In one of my undergrad Anthropology courses, I came to know about female genital mutilation (FGM) performed in many parts of Africa. The motive behind FGM is very demeaning for women – to keep women’s virginity intact, or to prohibit them from having “unethical” sexual intercourses. The battle for gender equality in Africa is not unknown to most of us having had the slightest touch of history. Read this article to know more.
Though some countries like Sudan have banned this harsh practice, it still exists in many parts of Africa. The world has responded to minimize the gender-based discriminations that have always been a part of the most widely colonized continent in the world. Still a lot needs to be done for further enhancement of gender equality in Africa.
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The first step towards taking women out of oppression is to educate them about their rights. Previously, most African women silently endured injustices because of their lack of knowledge. Many organizations have stepped forward to ameliorate this situation.
In line with African Union’s Agenda 2063, UNESCO has taken noteworthy steps like gender capacity building, ICT based literacy training, and retention of girls at schools to actively engage African women and girls in education. UNESCO initiatives like the Global Partnership for Girls’ and Women’s Education include steps like reducing school drop-out rates among girls in Ethiopia and Tanzania, promoting comprehensive sexual education in Ghana and Ethiopia – these are some of the most effective steps forward. But illiteracy is still widely prevalent among women in other parts of Africa, making them prone to oppression and injustice.
Social Inclusion of Women and Girls
Women and girls are deliberately left out of crucial social roles in Africa. Underrepresentation of women in politics and governance is a major driver of inequality in African regions. Having less power in society, women are being regular victims of mental, physical, and sexual violence.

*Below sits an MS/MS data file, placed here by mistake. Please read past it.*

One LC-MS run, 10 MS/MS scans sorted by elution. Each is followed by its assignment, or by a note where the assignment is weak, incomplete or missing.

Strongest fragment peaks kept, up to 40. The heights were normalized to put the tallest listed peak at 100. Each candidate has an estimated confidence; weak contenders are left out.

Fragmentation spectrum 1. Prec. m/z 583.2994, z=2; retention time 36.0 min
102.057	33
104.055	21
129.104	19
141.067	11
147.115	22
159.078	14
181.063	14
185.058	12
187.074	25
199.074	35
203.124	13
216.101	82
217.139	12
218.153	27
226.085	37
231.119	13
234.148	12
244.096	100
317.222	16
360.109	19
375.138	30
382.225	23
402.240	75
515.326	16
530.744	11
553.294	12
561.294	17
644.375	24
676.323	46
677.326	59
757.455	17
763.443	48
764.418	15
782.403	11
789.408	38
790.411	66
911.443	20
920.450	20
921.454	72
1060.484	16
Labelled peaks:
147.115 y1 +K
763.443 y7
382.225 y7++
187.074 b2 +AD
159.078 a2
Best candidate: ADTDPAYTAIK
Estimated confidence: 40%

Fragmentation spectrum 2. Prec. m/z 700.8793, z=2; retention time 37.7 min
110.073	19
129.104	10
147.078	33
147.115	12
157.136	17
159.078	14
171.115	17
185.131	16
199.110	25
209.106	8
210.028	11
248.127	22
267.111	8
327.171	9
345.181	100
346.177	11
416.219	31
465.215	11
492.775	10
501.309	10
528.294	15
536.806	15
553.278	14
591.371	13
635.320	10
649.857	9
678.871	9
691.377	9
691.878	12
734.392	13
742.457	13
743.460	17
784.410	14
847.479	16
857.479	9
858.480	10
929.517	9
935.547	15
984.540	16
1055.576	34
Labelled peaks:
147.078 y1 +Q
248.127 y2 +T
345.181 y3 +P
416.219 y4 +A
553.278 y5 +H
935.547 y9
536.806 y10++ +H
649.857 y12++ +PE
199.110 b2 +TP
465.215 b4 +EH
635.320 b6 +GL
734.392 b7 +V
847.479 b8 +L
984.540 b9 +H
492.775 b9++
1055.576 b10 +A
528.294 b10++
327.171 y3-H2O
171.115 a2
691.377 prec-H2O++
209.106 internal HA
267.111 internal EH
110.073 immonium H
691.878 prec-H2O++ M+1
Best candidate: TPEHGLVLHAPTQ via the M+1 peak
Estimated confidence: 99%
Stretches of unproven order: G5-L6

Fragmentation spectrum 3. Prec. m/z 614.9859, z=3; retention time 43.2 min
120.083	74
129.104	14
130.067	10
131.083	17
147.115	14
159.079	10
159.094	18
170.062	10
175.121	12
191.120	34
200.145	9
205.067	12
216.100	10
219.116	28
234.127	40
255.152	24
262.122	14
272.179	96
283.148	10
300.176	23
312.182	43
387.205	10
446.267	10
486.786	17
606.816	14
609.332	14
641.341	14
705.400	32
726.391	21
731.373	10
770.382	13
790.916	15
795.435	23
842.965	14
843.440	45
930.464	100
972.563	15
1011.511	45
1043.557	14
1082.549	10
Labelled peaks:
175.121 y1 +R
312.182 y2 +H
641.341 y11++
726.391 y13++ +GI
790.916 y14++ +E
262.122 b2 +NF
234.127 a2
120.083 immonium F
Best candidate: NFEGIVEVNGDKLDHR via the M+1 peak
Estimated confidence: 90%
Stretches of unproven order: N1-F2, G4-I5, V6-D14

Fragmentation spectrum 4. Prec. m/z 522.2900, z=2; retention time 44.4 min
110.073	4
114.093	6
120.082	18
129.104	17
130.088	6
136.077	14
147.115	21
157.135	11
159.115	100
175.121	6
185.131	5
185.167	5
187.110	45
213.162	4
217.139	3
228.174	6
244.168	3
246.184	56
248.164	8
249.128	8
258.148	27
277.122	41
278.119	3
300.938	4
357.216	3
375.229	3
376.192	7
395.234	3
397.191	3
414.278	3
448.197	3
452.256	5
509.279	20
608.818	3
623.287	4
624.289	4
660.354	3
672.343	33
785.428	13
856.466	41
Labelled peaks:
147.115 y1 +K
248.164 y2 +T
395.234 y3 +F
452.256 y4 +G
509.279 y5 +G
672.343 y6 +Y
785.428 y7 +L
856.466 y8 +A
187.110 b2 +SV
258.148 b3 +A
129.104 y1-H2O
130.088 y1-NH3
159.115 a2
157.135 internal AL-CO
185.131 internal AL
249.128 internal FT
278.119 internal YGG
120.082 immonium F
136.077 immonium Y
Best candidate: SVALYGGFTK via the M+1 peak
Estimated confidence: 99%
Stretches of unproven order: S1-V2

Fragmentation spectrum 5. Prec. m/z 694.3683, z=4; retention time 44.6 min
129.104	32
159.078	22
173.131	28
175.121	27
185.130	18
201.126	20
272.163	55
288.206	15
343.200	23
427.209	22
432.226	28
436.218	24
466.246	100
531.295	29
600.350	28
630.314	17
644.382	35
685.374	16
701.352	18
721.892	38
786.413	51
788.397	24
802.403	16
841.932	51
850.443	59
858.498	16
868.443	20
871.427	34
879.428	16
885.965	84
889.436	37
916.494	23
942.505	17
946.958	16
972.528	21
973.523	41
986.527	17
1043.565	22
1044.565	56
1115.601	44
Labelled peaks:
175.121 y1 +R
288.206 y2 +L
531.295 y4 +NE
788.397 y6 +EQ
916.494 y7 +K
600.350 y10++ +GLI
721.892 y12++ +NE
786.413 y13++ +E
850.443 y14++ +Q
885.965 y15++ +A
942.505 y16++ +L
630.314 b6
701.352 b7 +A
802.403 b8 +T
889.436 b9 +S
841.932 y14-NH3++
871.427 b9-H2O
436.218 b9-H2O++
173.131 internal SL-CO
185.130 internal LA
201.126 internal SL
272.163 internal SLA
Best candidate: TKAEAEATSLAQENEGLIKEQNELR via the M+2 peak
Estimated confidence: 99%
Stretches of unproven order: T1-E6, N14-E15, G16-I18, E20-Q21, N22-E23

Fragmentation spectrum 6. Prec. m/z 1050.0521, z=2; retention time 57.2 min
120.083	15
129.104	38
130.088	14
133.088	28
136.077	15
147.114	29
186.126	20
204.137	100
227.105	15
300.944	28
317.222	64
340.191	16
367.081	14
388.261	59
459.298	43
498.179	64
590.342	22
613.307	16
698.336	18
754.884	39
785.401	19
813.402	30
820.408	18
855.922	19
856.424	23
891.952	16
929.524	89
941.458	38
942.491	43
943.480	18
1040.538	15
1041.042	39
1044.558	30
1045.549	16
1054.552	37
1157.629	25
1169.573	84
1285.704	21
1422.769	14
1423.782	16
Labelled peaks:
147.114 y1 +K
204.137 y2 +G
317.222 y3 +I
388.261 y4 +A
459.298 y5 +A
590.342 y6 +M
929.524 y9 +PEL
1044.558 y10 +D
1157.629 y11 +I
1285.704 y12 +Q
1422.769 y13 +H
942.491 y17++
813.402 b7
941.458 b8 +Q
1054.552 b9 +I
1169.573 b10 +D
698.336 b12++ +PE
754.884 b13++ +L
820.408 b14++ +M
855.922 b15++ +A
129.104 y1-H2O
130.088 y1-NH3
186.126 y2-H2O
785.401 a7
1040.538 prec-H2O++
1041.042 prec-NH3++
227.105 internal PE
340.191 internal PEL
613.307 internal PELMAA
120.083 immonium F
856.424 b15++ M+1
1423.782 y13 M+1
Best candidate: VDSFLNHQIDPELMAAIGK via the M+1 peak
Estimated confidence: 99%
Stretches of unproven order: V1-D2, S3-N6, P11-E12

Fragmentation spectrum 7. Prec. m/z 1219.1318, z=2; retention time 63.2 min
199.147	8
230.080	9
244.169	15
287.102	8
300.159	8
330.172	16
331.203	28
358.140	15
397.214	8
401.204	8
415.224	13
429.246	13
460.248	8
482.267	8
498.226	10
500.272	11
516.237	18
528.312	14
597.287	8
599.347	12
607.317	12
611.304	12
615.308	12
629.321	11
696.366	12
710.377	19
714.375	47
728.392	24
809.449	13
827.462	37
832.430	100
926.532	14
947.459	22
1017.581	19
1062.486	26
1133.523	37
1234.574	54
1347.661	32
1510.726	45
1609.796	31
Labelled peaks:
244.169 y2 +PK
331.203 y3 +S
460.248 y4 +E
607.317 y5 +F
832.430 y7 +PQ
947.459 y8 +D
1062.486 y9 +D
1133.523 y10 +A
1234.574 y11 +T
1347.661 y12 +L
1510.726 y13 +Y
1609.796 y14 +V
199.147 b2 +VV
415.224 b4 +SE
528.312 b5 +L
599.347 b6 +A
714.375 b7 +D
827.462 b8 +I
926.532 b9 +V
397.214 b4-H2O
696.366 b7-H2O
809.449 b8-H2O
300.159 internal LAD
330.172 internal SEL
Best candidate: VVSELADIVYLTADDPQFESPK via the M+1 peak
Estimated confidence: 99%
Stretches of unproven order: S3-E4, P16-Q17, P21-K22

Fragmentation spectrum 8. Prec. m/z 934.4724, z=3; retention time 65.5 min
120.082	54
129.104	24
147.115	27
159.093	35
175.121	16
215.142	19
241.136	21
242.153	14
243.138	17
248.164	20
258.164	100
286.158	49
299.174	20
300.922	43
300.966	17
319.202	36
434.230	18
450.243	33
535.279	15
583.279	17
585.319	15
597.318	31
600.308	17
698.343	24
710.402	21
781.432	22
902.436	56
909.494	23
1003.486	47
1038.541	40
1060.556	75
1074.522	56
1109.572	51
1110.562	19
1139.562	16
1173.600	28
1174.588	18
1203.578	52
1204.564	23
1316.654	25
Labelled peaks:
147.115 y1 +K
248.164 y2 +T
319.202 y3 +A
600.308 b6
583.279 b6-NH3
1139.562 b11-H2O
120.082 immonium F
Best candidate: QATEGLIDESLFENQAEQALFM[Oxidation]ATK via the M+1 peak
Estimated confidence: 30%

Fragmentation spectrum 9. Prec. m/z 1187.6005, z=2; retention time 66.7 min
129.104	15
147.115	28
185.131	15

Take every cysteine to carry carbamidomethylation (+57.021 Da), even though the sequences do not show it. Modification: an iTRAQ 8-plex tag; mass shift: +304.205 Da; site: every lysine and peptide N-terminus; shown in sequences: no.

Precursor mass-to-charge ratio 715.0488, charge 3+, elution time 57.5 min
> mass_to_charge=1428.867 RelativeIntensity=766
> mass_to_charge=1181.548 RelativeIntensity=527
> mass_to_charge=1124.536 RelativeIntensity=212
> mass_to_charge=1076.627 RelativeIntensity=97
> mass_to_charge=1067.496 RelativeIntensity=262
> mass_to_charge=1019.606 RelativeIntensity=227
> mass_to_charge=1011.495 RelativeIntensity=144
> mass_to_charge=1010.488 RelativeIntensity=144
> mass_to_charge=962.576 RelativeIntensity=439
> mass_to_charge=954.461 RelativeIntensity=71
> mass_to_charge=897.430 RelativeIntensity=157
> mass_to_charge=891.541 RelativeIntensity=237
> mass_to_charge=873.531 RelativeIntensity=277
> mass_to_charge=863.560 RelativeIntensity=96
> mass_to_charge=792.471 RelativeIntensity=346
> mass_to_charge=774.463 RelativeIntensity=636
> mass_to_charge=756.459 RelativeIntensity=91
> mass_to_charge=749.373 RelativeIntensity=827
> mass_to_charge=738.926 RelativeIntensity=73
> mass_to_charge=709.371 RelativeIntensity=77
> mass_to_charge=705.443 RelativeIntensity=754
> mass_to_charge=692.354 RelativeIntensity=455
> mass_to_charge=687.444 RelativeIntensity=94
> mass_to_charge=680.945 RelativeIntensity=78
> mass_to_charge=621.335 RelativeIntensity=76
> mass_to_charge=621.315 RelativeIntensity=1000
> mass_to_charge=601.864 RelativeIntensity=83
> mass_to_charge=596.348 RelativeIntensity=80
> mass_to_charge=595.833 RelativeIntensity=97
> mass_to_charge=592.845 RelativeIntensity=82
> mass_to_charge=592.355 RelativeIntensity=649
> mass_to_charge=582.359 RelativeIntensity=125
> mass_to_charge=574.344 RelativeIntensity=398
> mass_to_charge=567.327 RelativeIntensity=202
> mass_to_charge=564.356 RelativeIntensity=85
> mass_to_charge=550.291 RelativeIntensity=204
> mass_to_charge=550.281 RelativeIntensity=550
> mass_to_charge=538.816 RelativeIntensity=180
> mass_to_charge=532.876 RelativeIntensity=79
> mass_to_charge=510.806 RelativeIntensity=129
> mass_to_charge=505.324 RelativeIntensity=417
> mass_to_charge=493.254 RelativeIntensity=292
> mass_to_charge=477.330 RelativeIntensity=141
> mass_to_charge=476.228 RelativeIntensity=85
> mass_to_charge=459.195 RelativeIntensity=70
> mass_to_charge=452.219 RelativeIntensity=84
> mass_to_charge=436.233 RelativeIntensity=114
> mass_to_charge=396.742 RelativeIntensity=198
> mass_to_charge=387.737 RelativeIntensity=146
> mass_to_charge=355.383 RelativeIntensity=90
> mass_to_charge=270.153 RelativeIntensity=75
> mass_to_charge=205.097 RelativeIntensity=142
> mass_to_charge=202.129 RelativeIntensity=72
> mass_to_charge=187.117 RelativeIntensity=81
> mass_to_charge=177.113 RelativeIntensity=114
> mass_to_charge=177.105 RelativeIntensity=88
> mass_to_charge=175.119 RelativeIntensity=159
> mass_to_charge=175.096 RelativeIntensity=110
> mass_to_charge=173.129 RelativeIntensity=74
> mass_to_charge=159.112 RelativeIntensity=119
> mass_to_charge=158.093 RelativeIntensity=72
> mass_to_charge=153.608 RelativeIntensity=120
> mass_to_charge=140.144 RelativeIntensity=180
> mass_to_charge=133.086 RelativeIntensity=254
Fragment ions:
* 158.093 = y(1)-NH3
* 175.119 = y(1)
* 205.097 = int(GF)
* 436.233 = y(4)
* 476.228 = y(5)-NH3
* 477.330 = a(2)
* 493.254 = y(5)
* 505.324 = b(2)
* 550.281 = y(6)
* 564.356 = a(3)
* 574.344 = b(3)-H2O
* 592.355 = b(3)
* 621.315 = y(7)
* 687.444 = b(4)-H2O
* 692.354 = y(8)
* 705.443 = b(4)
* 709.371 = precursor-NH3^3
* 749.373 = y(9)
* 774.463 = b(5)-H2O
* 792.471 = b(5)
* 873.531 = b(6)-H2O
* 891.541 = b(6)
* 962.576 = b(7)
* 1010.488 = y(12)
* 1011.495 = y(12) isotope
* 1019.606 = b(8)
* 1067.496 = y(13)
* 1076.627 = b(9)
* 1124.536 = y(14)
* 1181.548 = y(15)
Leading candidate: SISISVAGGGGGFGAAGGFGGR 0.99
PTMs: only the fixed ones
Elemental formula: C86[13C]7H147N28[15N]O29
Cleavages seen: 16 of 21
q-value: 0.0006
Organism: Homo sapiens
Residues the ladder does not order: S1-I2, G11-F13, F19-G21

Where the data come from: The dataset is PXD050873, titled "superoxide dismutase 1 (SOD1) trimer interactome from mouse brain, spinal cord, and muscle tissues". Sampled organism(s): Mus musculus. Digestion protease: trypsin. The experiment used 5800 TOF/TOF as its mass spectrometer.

To address such cases, UNESCO has undertaken various projects to prevent sexual violence against women by educating students. It has also stood beside the victims of such acts of violence to make them more conscious about their rights. Some improvements have been noticed in parts of Congo as girls and women in the country are more aware of different aspects of inequality as a result of the improved education they received on sexual, gender, and human rights.
Diminishing Cultural and Religious Barriers
The prevalence of widespread gender inequality is often underestimated using culture and religion as tools. Many African nations still believe that the subjugation of women is ingrained in their culture, and they should preserve and sustain the tradition.
Misinterpretation of different religious doctrines also leads to an increasing mismatch between men and women. Several international organizations are working to redress the cultural norms in most African countries that allow special benefits, rights, or opportunities to any group of people solely based on their gender identity.
There are still some Afro-cultural apologists who promote that submission to men is what African culture demands from women, even in cases where the latter remains largely maltreated. Regardless of the steps or initiatives taken by national and international organizations, Africa will not be able to combat inequality properly unless their native mentality changes.